The company sold its Whitegoods group in 1999 and its Packaging division in January this year. It also acquired Rosemount Wines in February this year and, at the time of writing, is looking to sell the Water Heater group, effectively ending up solely as a wine company, albeit a leading player in the global industry. This restructuring of the company is also behind its move to Sydney, given that Packaging was Melbourne-based and Rosemount Wines, as well as Water Heater, are based in Sydney.
"We have the three divisions sharing the infrastructure [through the IBM GSA arrangement] and sharing the hosting environment, which is a layer on top of our standard infrastructure. So we have an interesting issue to deal with at the moment, which is how to continue to support the Packaging and Water Heater businesses while they are [moving] out of the Southcorp environment.
"We have the licence agreements to consider. The environment we set up, particularly the hosting environment, was based on best-of-breed hardware and software and the businesses that are split off may not choose to or may not be able to afford the technologies that we're using. The businesses that remain - the Wine groups - may also have an issue in terms of maintenance costs [when they are solely responsible for them]," Saunders says.
However, the agreement with IBM GSA does allow for Southcorp to sell a business and for that business to continue to run under the agreement for 12 months at the same service level and cost while it effectively sorts out what it's going to do.
Not Without Challenges
Saunders admits that the IBM GSA deal has had its challenges, the key issue being customer focus, but thinks his own background in the IT services industry has helped him to get value out of outsourcing arrangements and get providers to concentrate on delivering what they should be delivering. Saunders spent the last eight years before joining Southcorp with DMR Consulting, during which time he was involved in a number of outsourcing deals from the other side of the fence.
"Having strategised, sold and implemented outsourcing deals, I know what outsourcing should deliver in terms of [value] to the customer. My background helps me understand the outsourcing environment and the expectations that flow from it," says Saunders. "With Optus, it's business as usual and there are no issues. We're still in a transition phase with IBM GSA but we think we have a way forward with them. They've now looked and listened and I understand that they have brought in a new team. Things have much improved and we have a much greater level of confidence now that we're going to achieve our original goals.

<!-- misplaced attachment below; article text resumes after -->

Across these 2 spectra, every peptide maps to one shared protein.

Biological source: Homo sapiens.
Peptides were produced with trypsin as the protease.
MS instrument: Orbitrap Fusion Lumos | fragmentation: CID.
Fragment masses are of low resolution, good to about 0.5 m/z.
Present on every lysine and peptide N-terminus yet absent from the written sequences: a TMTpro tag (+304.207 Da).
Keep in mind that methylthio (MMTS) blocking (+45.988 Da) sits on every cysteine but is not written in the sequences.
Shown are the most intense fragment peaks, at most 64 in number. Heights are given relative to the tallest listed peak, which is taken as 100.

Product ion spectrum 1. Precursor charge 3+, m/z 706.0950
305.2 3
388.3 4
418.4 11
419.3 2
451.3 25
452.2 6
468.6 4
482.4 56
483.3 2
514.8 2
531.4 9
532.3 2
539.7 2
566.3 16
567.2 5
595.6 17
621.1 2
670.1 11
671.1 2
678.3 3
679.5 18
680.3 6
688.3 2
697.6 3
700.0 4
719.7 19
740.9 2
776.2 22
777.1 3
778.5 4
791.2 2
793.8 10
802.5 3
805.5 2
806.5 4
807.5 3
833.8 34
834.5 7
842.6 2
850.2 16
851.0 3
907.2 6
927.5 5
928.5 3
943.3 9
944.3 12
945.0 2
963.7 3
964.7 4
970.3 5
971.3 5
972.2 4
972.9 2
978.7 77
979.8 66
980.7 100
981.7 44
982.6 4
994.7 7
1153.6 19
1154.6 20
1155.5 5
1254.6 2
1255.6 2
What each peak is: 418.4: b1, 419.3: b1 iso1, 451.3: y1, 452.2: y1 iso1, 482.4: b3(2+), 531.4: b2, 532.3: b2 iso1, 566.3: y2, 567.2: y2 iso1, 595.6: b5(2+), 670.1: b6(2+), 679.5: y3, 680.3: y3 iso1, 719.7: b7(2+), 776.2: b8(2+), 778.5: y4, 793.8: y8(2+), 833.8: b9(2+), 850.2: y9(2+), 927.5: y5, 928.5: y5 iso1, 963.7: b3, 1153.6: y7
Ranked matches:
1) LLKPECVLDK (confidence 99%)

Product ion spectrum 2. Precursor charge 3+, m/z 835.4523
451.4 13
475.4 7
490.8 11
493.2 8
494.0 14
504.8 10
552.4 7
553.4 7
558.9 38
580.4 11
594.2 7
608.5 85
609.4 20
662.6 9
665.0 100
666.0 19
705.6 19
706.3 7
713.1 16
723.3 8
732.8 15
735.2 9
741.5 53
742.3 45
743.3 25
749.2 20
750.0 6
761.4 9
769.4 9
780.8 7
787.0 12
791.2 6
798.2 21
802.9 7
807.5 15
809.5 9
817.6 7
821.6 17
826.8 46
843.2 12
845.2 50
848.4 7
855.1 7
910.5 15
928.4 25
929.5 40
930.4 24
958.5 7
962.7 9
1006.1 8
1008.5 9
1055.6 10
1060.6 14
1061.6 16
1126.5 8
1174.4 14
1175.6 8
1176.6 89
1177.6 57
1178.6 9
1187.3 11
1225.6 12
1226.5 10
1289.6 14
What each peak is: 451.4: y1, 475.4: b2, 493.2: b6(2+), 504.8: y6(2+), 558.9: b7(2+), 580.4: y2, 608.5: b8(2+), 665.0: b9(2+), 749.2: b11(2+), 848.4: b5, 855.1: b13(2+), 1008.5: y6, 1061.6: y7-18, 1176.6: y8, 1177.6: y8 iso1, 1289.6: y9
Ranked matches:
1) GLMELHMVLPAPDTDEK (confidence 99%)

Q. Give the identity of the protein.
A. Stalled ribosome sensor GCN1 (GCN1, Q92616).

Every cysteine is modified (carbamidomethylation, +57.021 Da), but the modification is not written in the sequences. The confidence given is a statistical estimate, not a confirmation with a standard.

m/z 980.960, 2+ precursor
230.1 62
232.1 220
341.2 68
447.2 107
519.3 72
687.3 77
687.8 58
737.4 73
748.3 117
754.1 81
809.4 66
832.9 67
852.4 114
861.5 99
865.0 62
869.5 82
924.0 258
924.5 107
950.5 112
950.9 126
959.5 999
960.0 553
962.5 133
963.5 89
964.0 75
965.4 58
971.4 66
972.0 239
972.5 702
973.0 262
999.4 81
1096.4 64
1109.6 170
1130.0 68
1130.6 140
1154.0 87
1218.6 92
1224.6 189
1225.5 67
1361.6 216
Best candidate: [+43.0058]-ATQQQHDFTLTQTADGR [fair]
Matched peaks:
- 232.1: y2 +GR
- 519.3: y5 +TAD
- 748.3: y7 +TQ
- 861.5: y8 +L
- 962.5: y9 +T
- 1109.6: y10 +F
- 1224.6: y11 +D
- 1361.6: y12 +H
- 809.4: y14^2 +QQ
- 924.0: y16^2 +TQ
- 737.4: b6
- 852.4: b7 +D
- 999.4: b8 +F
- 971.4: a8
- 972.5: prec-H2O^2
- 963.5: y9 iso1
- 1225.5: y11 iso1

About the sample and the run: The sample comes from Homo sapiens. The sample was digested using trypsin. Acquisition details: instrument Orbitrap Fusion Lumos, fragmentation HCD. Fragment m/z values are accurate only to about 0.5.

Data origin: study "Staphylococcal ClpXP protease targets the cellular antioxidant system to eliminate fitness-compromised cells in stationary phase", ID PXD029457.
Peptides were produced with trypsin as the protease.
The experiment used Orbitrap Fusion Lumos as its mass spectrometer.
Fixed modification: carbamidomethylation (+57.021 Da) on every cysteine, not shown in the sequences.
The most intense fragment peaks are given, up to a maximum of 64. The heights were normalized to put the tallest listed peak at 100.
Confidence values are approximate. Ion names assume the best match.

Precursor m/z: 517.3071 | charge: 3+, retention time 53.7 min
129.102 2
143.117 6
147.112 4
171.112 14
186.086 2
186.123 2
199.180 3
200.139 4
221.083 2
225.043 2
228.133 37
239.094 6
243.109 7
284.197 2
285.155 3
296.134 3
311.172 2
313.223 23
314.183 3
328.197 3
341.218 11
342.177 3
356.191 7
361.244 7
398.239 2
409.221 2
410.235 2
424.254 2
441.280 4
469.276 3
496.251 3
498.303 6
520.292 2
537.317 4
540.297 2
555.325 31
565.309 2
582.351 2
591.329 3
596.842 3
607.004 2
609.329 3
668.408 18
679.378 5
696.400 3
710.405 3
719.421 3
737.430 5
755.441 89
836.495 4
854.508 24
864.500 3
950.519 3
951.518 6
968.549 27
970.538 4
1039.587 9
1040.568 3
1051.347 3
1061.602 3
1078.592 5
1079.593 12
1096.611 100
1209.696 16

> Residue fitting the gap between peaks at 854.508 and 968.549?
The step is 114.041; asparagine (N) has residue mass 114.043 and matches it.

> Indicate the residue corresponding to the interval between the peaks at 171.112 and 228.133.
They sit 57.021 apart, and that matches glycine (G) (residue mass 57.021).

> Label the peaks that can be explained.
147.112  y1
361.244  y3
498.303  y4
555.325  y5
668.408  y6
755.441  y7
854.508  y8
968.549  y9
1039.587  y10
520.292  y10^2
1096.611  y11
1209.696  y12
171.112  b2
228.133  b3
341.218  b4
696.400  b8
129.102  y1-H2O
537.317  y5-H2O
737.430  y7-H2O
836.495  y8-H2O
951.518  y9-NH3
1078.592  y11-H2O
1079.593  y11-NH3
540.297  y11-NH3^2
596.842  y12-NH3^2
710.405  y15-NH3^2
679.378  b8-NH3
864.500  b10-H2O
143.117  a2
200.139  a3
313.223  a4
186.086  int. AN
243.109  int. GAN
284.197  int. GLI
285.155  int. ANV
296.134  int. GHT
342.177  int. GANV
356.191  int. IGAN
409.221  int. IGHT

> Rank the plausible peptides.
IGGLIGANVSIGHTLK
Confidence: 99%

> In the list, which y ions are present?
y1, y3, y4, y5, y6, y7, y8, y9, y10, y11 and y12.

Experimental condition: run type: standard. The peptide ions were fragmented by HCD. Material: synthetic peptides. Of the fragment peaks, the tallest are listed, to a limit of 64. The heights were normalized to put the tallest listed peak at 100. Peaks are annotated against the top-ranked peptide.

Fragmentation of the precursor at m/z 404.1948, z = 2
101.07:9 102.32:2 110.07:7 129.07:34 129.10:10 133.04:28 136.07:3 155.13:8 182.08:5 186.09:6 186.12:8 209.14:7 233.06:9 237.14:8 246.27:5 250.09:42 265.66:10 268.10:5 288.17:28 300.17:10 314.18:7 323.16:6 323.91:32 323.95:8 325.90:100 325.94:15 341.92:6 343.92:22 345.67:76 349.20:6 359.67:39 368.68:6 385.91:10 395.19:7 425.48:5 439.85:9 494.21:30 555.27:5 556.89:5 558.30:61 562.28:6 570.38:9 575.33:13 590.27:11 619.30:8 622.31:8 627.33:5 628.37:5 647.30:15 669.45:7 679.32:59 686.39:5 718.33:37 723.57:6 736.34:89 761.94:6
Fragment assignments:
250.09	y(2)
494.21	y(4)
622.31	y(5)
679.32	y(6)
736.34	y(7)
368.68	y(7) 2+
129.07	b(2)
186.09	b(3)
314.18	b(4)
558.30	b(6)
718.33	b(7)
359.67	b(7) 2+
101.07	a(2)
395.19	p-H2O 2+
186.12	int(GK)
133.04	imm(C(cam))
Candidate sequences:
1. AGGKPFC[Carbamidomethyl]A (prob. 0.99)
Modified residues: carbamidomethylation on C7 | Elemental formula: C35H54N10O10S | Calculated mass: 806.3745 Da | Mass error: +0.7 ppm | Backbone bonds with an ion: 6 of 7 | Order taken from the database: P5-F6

"Ideally, we'll get to the stage where the relationship works seamlessly and is transparent in what it delivers to the business. If [the arrangement] achieves the service levels you've defined and agreed with your service provider, you should have no reason to worry. The view I take in outsourcing is that the service level defines what we require as an organisation. I don't care how or what [the provider] does to achieve that service level. The onus is on them to figure out what they have to do - that's what they signed up for," Saunders says.
On the applications front, Saunders says that integrating Southcorp and Rosemount Wines involves a significant amount of work because the demand planning and sales forecasting models and principles of the two groups are different and the company wants to present a single face to its customers. Whereas Southcorp has traditionally produced wines and then distributed them to various countries, regions and key customers, at Rosemount the sales forecast is developed and production set more according to customer demand, not to what it might have available.
Through the Looking Glass
According to Saunders, the perception of IT within Southcorp varies greatly. He says that at the senior levels in the businesses it's viewed much more strategically now than it was three years ago and that it is recognised as a key enabler and critical component of future success. He finds this is particularly the case in the Wine group, given the complexity of the business.